April 08, 2019
In May 2018, an elderly Brooklynite admitted to Mount Sinai Hospital for abdominal surgery was found to be infected with a mysterious and deadly germ, according to the New York Times. He died.
The germ, Candida auris, or C. auris, a fungus that grows as yeast, was first discovered in the ear of a Japanese woman in 2009. (It was noticed for the first time in the United States four years later.) Since then, there's been quite an uptick in the number of global infections: a total count of 617 confirmed cases as of March 29, with 587 of them in the United States, according to the Centers for Disease Control and Prevention.
Candida auris is a "superbug," is a term used to describe "strains of bacteria that are resistant to the majority of antibiotics commonly used today," according to MayoClinic.org.
As a result, the CDC said, a third of patients with an invasive C.auris infection die.
The government health agency is concerned about the yeast for three main reasons:
• It has been found to be multi drug-resistant, even fending off antifungal drugs used to treat other Candida infections.
• It’s difficult to identify and can be misidentified in labs lacking certain technology, which can lead to improper treatment.
• It is crucial to quickly identify C.auris because it is known to cause outbreaks in healthcare facilities.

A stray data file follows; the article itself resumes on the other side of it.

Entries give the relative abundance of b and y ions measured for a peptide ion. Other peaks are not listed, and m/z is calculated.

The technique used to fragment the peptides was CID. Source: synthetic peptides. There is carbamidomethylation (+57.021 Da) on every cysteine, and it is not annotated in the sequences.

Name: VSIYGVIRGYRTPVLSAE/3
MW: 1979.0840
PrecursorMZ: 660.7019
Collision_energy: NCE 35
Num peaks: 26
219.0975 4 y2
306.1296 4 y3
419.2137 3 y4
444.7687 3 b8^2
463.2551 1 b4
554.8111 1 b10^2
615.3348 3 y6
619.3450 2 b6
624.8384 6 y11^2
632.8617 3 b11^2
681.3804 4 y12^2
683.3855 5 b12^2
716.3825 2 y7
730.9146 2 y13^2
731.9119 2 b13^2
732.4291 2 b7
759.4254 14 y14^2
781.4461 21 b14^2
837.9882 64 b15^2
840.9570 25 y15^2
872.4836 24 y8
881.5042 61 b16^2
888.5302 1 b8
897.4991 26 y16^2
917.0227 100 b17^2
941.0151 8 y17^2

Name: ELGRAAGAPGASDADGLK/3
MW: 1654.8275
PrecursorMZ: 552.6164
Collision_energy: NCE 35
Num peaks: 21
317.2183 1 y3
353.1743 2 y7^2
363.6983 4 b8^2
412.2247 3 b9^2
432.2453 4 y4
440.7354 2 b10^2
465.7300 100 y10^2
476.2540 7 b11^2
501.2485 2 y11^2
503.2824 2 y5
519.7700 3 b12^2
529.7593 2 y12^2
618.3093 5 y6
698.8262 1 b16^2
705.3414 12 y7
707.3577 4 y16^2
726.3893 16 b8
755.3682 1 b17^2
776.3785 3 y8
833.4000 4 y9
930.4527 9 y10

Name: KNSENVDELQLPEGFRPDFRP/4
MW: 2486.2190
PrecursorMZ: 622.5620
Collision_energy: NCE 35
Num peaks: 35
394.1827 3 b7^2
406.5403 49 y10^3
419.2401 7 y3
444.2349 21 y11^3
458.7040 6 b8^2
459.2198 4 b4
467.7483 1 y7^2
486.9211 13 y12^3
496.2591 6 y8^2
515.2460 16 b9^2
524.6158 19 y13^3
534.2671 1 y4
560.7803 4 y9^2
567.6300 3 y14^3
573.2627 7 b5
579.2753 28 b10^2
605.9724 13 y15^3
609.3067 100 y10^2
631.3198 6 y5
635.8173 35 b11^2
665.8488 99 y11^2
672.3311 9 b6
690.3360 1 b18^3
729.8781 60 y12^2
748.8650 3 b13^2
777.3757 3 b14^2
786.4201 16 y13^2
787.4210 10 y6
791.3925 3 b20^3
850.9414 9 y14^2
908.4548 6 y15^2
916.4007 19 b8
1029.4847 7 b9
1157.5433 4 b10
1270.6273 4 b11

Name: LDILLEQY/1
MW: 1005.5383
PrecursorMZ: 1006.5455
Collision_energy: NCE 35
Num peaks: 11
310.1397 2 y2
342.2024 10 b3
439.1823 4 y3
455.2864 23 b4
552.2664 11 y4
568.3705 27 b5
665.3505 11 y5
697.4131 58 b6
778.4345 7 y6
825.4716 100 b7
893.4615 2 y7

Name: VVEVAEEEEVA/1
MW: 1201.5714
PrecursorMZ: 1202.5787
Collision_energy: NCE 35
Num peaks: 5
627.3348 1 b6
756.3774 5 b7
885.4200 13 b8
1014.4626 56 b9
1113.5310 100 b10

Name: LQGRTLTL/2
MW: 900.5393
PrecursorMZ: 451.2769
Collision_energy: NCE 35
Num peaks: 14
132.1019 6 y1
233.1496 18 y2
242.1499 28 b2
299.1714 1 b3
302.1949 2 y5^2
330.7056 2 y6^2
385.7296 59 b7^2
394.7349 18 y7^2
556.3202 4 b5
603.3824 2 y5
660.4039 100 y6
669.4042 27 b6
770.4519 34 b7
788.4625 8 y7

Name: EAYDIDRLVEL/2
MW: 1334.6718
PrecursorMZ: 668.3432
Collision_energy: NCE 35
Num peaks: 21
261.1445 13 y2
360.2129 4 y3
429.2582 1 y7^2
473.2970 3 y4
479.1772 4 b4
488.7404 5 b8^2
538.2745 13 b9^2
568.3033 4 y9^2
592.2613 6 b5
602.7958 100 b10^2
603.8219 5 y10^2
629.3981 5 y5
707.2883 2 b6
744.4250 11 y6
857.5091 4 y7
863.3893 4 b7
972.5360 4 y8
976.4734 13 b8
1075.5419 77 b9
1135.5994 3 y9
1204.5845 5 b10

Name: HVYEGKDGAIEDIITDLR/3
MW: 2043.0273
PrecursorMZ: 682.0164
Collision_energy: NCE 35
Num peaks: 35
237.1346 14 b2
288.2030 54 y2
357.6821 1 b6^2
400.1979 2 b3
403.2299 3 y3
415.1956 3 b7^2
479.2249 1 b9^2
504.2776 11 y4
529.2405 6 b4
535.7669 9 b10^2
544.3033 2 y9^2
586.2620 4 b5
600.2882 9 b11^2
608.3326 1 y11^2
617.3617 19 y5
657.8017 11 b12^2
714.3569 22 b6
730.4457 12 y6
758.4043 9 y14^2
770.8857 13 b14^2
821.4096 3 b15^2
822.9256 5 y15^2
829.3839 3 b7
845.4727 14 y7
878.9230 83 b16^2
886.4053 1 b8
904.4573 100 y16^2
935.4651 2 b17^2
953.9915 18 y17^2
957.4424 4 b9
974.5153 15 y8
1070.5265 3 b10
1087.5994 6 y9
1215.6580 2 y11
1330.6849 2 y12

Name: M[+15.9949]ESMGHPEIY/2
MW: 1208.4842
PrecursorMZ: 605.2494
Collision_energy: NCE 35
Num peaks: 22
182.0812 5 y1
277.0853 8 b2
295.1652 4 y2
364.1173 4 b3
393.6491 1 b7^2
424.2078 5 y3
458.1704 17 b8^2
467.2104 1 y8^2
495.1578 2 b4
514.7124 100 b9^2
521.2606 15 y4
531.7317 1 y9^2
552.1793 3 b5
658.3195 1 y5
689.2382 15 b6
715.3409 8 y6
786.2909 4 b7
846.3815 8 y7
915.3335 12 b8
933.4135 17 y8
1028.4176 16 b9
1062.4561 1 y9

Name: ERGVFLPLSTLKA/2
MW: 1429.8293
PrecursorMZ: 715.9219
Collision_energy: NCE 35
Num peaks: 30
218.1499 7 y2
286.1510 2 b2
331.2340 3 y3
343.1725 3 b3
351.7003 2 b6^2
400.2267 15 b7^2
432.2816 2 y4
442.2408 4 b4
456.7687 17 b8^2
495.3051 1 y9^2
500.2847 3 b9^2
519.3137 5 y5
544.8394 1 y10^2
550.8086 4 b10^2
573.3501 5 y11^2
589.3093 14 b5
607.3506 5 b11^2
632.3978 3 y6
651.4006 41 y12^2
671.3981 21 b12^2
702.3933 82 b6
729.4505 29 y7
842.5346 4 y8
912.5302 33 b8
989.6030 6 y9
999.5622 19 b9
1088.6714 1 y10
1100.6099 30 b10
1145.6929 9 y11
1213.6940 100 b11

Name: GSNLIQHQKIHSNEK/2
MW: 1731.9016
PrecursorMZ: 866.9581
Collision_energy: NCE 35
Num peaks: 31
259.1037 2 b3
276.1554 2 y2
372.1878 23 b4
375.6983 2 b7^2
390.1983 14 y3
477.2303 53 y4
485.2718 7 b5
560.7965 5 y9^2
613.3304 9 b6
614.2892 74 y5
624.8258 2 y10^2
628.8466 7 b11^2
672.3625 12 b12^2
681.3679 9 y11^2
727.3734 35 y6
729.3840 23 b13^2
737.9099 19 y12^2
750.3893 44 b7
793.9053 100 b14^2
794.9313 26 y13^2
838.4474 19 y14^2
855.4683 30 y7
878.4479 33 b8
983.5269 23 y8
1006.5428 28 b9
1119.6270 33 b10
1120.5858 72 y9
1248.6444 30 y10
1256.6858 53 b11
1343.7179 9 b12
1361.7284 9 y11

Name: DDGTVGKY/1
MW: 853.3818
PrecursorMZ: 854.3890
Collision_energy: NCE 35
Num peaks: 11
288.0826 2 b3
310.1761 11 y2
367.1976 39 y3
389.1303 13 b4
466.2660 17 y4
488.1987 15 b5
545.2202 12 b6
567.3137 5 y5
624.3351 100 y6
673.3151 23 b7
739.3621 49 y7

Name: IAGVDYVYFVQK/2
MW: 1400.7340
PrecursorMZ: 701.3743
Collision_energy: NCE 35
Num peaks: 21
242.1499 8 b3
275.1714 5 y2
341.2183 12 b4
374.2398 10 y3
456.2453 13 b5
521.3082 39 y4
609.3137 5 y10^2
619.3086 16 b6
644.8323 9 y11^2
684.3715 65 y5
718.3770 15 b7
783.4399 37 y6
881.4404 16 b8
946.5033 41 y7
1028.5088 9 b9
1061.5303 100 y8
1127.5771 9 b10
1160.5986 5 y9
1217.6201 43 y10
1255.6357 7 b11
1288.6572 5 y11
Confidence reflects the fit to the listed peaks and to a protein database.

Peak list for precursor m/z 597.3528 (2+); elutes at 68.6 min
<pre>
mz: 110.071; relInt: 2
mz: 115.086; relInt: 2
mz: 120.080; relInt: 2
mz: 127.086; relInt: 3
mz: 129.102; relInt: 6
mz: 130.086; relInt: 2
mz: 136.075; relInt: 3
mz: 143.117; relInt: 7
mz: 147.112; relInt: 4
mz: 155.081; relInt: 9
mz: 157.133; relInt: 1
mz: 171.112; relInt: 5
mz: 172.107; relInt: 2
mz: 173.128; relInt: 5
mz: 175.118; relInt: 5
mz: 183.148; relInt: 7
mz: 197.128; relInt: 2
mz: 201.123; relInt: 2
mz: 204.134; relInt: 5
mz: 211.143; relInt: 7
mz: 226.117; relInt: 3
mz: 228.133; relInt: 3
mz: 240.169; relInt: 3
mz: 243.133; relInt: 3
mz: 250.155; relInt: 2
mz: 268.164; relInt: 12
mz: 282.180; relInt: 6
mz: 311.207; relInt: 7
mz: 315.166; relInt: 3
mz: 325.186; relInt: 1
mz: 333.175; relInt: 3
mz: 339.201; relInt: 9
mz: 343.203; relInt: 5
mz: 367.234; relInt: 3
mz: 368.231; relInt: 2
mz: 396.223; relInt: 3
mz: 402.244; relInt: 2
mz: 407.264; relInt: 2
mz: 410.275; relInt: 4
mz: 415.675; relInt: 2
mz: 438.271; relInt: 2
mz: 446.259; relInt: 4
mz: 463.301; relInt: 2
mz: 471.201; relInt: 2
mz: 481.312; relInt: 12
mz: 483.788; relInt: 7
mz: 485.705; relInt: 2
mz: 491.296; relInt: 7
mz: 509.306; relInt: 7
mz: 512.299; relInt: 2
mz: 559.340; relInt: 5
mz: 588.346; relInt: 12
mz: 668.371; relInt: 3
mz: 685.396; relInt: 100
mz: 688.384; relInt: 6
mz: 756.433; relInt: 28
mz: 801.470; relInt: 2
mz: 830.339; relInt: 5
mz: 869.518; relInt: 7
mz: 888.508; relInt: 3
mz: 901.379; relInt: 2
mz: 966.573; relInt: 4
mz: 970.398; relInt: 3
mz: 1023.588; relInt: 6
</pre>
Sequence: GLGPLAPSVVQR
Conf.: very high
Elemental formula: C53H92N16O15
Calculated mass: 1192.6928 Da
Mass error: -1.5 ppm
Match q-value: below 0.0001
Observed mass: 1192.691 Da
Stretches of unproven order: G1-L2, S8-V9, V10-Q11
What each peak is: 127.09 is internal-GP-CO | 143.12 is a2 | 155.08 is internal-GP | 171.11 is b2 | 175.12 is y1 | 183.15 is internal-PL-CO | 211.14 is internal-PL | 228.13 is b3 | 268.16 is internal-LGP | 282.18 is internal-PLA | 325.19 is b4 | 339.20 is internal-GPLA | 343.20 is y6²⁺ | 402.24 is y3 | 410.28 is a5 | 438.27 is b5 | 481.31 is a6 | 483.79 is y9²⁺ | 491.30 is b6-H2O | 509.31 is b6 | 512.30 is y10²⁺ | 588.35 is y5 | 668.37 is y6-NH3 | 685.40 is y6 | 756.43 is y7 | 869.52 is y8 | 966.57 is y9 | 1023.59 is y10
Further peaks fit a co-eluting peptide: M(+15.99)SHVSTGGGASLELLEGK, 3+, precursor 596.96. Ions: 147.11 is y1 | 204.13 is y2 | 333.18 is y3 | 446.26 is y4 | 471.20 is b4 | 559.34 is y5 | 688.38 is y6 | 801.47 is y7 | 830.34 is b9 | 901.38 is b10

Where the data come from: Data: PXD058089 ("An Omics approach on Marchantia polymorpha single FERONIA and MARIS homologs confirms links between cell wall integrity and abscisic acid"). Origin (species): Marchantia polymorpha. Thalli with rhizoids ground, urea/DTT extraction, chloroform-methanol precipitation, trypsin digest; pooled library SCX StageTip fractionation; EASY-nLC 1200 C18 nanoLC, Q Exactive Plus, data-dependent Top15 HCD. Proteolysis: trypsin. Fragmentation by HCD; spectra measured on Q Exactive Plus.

Now, nearly a year later, the fungus is popping up at a rate concerning to Americans and health professionals alike.
“Most C. auris cases in the United States have been detected in the New York City area, New Jersey and the Chicago area,” the CDC explained in a statement. Its data shows that Illinois has 144 confirmed cases, New Jersey has 104 and New York has a whopping 309 confirmed cases. Pennsylvania is not on the list.
Another difficult thing about C. auris is that symptoms may be difficult to detect because infections typically occur in patients who are already sick, according to the CDC. But the most common symptoms of C. auris – fever and chills – that don’t improve after antibiotic treatment for a suspected bacterial infection. Ultimately, only a lab test can identify the infection.
The fungus can cause infections in the bloodstream, wounds and the ears, CBS News explained. It’s worth noting that people who live in nursing homes, have recently had surgery or who have breathing tubes, feeding tubes or central venous catheters appear to be at highest risk, CBS added.
C. auris can be quite deadly. The Sun reported that 2018 study published in the journal Emerging Infectious Diseases found 45 percent of patients died within 90 days of being diagnosed with the infection.
Of course, C. auris isn’t the first superbug we’ve seen in recent years. Vox reported that the United States sees 23,000 deaths and two million illnesses from drug-resistant infections every year – an estimate thought to be actually quite conservative.
Some people argue that there needs to be public notification for these superbug outbreaks. The thing is, doing so might be counterproductive, Dr. Jason Burnham, an infectious disease specialist at Washington University School of Medicine in St. Louis, told Vox:
“If people are too scared to go to the hospital, they may delay their care, becoming sicker and sicker until their situation is an emergency.” When health problems become emergencies, people are more likely to be hospitalized and more likely to die, he added.